Diversity up North?
In the Global North, diversity and plurality in are prominent in debates of representation of racial minorities, sustainability of the mainstream media and ownership.
Last year, it was interesting to observe the finalisation of the debate on whether or not to amend media laws to allow TV-newspapers the same market cross-ownership in Australia. Although the Federal Communications Commission eventually voted to continue the 40 year old ban on cross ownership, interesting issues were raised in respect of diversity. One of the arguments was that social media has brought the diversity sought in the media for years and that allowing cross ownership in the mainstream would ‘not harm’ the sector, but rather rescue failing newspapers to be more sustainable. Other quarters felt that it was important to evaluate whether corporate interests of the mainstream media were more important than preserving control of media distribution in the public interest.
Following the awarding of this year DW Press Freedom Award to White House correspondents, I was interested in exploring the extent to which proximity to the White House has enabled reporters to adequately cater for America’s diverse society. It emerges that the absence of correspondents of colour at the White House has been ‘the elephant in the room’ throughout different administrations. No doubt this has a bearing on the inclusion of minorities in mainstream policy debates. Three months after his election, President Trump, proved this to be the case after he asked African-American White House Correspondent, April Ryan to arrange a meeting with the Congressional Black Caucus after she asked whether he would consult them on urban policy. President Trump implied that because April is black, she must know the blacks in the caucus, because all blacks know each other and have the same interests!
Mainstream’ media versus the ‘Peoples’ media
Speaking at the proceedings of the opening ceremony of the Global Media Forum, UNESCO Director General, Frank La Rue, noted that the mainstream media have been left behind by the coming in of social media mainly because of the desire to remain sole arbitrar of news. Social networking platforms Facebook, WhatsApp Instagram, Tumblr and Twitter, which ranked among the top ten social media applications globally in January 2017, have increased the reach of alternative news and opinions. The monopolies of officialdom, gatekeeping privileges and boundaries of editorial policy news are equally broken. Audiences generate their own content and have opinions that carry the day through retweets, shares and likes. The diversity in the social media platforms has ensured that geographic boundaries and marginal interest communities find an alternative platform to engage. This is a definite threat to the hegemony that the mainstream media has enjoyed for centuries through propaganda, misinformation and selective representation. It is no wonder that the phenomenon of ‘fake news’ has been coined to counter this ‘smaller’ more vociforous media, which is to an extent, equally as partisan.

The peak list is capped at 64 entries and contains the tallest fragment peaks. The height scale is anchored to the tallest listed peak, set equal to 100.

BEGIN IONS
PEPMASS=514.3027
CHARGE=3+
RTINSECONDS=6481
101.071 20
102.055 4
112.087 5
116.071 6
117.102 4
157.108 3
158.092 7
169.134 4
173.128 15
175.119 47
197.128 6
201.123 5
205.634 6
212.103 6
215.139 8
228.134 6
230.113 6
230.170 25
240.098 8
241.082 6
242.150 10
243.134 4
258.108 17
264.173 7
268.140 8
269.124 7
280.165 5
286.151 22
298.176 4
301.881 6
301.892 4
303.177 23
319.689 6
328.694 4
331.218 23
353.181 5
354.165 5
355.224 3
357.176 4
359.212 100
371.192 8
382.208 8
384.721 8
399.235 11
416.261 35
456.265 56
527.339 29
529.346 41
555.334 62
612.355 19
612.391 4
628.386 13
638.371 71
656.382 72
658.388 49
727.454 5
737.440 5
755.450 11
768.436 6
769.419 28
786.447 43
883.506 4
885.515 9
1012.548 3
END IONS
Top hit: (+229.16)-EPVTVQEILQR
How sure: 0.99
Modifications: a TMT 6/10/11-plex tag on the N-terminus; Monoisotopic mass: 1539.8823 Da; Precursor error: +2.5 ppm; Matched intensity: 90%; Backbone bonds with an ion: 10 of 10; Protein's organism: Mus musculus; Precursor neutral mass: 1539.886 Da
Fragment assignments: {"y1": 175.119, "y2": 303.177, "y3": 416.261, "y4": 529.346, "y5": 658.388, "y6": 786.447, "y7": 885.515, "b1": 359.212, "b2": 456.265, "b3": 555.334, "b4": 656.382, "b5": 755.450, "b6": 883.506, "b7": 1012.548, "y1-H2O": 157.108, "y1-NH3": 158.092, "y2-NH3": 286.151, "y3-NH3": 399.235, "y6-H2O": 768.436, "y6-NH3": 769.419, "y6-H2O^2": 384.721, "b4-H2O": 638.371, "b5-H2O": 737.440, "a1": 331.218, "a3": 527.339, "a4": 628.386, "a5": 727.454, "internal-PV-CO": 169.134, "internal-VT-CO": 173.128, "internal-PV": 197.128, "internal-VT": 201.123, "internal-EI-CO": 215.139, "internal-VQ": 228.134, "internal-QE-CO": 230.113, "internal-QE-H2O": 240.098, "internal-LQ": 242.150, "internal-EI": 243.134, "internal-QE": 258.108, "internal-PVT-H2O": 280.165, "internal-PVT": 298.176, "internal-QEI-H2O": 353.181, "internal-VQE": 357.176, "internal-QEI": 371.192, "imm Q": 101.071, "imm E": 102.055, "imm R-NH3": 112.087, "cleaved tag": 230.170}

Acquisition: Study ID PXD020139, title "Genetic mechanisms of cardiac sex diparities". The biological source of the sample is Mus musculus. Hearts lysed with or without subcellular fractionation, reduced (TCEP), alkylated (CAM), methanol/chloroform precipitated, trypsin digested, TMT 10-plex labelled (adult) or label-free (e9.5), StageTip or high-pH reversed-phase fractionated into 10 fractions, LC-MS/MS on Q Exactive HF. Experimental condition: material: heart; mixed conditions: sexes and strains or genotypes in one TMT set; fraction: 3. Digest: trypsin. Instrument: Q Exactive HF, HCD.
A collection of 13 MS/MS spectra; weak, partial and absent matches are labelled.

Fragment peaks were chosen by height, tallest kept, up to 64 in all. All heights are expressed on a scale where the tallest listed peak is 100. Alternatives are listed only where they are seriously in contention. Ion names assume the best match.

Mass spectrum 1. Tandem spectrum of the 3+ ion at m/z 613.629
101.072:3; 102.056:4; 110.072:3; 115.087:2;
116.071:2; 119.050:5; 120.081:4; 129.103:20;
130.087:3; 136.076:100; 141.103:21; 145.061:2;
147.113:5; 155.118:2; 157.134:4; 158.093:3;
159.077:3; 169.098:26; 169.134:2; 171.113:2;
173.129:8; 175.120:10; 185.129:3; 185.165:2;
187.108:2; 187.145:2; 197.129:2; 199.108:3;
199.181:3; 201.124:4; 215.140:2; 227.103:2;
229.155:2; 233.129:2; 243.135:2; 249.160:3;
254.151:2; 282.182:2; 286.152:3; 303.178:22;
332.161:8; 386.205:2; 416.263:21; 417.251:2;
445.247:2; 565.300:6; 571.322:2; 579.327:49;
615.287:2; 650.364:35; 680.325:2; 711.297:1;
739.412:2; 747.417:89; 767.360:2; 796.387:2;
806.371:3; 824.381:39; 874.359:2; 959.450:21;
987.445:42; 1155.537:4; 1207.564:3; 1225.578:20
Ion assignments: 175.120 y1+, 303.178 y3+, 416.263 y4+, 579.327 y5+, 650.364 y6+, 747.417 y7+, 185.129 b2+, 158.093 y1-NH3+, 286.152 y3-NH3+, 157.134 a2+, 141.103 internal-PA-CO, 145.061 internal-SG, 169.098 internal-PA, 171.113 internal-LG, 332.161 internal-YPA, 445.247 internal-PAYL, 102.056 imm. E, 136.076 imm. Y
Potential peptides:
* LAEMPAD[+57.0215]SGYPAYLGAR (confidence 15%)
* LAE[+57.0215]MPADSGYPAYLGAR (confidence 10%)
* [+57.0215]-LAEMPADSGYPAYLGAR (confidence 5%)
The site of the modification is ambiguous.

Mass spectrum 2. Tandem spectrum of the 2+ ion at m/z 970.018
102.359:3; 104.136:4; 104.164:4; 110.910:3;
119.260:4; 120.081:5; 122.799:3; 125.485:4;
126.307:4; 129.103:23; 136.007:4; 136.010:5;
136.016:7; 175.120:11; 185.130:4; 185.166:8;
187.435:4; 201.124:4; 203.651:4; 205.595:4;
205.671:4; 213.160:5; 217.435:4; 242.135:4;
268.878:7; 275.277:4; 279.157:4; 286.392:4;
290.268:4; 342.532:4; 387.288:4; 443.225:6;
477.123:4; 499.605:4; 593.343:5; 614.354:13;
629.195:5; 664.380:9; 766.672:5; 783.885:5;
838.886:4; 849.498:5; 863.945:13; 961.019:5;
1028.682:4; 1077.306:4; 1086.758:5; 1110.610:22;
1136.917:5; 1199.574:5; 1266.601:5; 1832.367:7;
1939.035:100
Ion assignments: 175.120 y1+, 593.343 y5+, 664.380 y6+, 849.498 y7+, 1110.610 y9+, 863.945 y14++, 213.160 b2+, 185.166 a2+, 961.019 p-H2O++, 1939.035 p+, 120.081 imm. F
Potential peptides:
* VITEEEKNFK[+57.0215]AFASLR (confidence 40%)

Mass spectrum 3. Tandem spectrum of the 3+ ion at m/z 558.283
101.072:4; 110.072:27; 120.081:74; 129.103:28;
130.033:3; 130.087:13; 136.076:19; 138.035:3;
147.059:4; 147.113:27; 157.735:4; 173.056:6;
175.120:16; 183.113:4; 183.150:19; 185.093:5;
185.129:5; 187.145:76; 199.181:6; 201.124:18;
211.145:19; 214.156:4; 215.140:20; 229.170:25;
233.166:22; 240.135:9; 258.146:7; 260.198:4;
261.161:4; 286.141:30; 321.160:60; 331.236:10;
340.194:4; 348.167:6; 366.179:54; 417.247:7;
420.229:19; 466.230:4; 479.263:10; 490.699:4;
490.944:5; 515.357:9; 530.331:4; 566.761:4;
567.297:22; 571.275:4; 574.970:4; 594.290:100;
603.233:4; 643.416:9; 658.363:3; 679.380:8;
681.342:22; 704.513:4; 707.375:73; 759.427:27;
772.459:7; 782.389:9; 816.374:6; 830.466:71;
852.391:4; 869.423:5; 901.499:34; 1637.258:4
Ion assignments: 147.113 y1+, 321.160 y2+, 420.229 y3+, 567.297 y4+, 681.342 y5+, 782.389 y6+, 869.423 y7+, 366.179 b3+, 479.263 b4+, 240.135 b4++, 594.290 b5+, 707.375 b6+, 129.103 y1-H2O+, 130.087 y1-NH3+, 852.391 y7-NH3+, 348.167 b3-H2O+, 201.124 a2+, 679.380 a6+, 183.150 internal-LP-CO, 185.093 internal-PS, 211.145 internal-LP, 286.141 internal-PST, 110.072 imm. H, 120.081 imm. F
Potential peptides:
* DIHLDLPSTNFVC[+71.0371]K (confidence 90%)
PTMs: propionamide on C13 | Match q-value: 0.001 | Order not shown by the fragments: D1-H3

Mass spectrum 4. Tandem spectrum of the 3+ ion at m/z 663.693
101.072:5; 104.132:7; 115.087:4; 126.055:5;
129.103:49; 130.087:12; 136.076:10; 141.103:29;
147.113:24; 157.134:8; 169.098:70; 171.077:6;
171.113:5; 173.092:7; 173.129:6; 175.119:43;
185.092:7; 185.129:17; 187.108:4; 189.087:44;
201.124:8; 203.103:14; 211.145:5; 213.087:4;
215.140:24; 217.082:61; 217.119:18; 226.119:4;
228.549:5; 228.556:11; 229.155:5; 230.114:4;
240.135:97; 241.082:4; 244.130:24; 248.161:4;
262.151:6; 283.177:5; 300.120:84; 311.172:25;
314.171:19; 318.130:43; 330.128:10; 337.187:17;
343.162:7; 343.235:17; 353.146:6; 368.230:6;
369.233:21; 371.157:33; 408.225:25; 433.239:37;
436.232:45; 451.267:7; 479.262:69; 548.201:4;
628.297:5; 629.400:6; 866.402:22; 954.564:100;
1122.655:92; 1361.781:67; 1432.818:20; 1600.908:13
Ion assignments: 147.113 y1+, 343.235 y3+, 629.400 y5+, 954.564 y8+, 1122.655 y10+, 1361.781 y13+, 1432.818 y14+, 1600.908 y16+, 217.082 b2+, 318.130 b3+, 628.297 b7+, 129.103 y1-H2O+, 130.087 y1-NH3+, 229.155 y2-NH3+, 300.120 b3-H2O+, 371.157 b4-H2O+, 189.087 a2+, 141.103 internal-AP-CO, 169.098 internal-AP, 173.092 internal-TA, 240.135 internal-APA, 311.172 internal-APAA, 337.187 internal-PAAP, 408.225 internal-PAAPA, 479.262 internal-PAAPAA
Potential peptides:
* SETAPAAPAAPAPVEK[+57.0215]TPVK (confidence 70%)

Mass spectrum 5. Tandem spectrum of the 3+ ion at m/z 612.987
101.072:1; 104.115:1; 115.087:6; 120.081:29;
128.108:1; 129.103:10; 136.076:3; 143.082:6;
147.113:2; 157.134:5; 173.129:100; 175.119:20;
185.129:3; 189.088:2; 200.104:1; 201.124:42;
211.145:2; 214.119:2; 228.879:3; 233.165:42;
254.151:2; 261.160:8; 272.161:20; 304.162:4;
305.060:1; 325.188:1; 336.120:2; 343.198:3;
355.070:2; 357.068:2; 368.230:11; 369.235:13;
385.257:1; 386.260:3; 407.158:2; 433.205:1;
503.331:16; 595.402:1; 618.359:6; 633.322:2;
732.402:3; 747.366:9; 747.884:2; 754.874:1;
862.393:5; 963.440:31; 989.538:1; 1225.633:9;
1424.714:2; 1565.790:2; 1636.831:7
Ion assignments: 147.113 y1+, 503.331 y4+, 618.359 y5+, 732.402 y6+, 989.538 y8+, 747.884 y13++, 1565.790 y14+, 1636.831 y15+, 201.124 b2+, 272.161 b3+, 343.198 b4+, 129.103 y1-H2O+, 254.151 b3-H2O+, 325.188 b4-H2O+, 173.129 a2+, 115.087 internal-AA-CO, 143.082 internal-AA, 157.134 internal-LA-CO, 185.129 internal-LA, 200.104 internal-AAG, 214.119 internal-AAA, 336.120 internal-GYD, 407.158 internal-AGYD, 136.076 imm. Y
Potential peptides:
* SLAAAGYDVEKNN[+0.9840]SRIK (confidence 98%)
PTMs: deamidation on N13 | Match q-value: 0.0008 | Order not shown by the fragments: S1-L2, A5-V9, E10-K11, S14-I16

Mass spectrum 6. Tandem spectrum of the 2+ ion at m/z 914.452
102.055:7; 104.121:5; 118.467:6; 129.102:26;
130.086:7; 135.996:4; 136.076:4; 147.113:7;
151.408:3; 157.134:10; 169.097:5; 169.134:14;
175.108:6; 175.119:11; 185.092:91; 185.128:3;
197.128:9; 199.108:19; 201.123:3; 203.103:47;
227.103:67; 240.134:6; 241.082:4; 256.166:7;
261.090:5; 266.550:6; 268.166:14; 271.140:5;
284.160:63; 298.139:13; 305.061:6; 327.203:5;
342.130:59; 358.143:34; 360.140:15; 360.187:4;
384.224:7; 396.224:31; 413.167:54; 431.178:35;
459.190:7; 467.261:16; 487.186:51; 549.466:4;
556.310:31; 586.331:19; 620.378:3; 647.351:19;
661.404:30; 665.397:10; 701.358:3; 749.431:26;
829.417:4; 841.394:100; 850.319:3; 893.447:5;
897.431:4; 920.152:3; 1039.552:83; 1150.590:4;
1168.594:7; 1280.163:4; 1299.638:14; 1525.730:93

Fluidity of identities online vs stagnant tradition identities
Could social media be the solution to our search of legitimate representation of our diverse identities as citizens and consumers of a globalised media? The mainstream media has carried traditionally acceptable free expression, gender, sexuality and political ideologies, especially in respect of national identity. Having been born and currently residing in independent Zimbabwe, I am exposed, to a highly polarised media environment, dominated by a ruling political elite, who over the years have defined and set the parameters for the identity of patriotic nationals. Attempts to ‘reclaim’ Zimbabwean identity on social media have oft been labelled a part of a regime change agenda, that seeks to reverse the gains of a ‘hard earned’ independence.
However, the internet has no respect for tradition.
By increasing their interaction time and creativity online, new media has demonstrated that audiences in their diversity are capable of shaping discourse and challenging the mainstream to step up. Because of the comfort of the ‘safety net’ of anonymity, citizens are able to form multiple identities that enable them to engage more freely on issues of public interest unfolding in their locality and globally.
To a larger extent, the emergence of the new media has provided alternatives to the mainstream conversation and makes an attempts to bridge the gaps of officialdom. However, as more and more leaders find themselves online there is a thin line between the mainstream and the alternative.
It will be interesting to observe how the case President Trump’s Twitter account unfolds after the ruling by the Federal Court a few days ago, prohibiting office bearers from blocking social media users from their accounts on the basis of their views. The major question, of course, being whether Trumps personal account will qualify as a public page as the official United States Presidential Twitter account, @POTUS does exist. It can be argued though that the president does not engage actively on public policy on the official account. So in a sense public officials may carry over the same censorship they employ in their official capacity offline on their private online accounts, despite having the opportunity to be exposed and reach out to a wider audience for diverse opinions.
Social media giving diverse identities a platform?
At a City Conversation on the Feminist Principles of Internet held in Harare recently someone said that they enjoyed Tumblr more than any other social media platform as it is more tolerant of the Lesbian Gay Bisexual Transgender and Queer(LGBTQ) community. Another said she never engages on popular Zimbabwean Women’s Facebook group, Pahushamwari hwedu, meaning As friends, because more often than not, conversations go viral, and expose members. A number of people are on multiple WhatsApp groups primarily because they cannot be ‘themselves’ on ‘others’.
We should start thinking about whether or not social media genuine offers the space for diverse identities or is it just a temporary facade. We must also remain aware of the contradictions and implications of media organisations such as Buzzfeed, the New York Times, and the Guardian signing deals to produce live content on Facebook Live. Already Facebook has received criticism on censorship such as the pulling down of The Activist Mommy page after bible scriptures were quoted against homosexuality. The Facebook LGBTQ page is also said to be unavailable in countries where homosexuality is illegal such as Egypt, Palestine, Bahrain, Lebanon, Singapore, Russia, and the United Arab Emirates.
It may be safer to say that diversity, whether in the mainstream, online and social media must be contested and re-contested particularly as the line between the them gets thinner. Corporate interests are always at play. At the same time, the struggle for the representation of the diverse identities of consumers of media must continuously be negotiated to a point where what we consume and produce in the public interest is universally acceptable as well as openly contestable.